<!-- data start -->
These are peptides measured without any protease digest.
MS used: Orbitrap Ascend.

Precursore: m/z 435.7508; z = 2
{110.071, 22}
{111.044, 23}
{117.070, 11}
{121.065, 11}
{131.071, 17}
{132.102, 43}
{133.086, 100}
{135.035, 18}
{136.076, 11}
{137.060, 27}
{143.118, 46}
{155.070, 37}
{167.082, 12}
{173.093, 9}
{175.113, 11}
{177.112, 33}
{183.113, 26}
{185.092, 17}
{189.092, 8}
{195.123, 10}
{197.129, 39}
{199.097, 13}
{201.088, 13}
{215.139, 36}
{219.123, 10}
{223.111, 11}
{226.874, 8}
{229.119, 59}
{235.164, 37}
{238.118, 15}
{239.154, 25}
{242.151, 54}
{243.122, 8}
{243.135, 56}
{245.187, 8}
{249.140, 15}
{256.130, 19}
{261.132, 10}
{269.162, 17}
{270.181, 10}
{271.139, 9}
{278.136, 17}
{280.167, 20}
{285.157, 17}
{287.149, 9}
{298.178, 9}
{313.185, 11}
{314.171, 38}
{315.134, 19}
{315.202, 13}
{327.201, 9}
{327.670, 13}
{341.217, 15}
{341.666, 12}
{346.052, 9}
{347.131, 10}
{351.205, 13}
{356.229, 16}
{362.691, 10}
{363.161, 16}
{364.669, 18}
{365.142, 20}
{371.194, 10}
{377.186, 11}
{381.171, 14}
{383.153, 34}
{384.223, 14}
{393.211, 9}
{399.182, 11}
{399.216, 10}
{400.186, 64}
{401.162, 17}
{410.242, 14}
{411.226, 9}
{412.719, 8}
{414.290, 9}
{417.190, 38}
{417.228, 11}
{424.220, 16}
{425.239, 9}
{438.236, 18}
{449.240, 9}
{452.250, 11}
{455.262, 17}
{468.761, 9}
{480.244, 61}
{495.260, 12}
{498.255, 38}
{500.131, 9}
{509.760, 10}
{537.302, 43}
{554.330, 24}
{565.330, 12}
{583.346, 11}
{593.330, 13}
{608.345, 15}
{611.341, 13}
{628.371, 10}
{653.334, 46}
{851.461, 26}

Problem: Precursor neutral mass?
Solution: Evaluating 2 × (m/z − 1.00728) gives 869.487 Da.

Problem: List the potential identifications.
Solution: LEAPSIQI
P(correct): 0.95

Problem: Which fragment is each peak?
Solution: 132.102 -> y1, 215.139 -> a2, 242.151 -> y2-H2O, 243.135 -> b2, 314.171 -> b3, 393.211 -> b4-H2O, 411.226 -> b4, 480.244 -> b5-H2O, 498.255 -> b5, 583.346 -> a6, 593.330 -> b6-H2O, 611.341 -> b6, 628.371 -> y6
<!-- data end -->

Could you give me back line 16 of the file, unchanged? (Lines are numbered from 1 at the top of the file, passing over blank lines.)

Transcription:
{167.082, 12}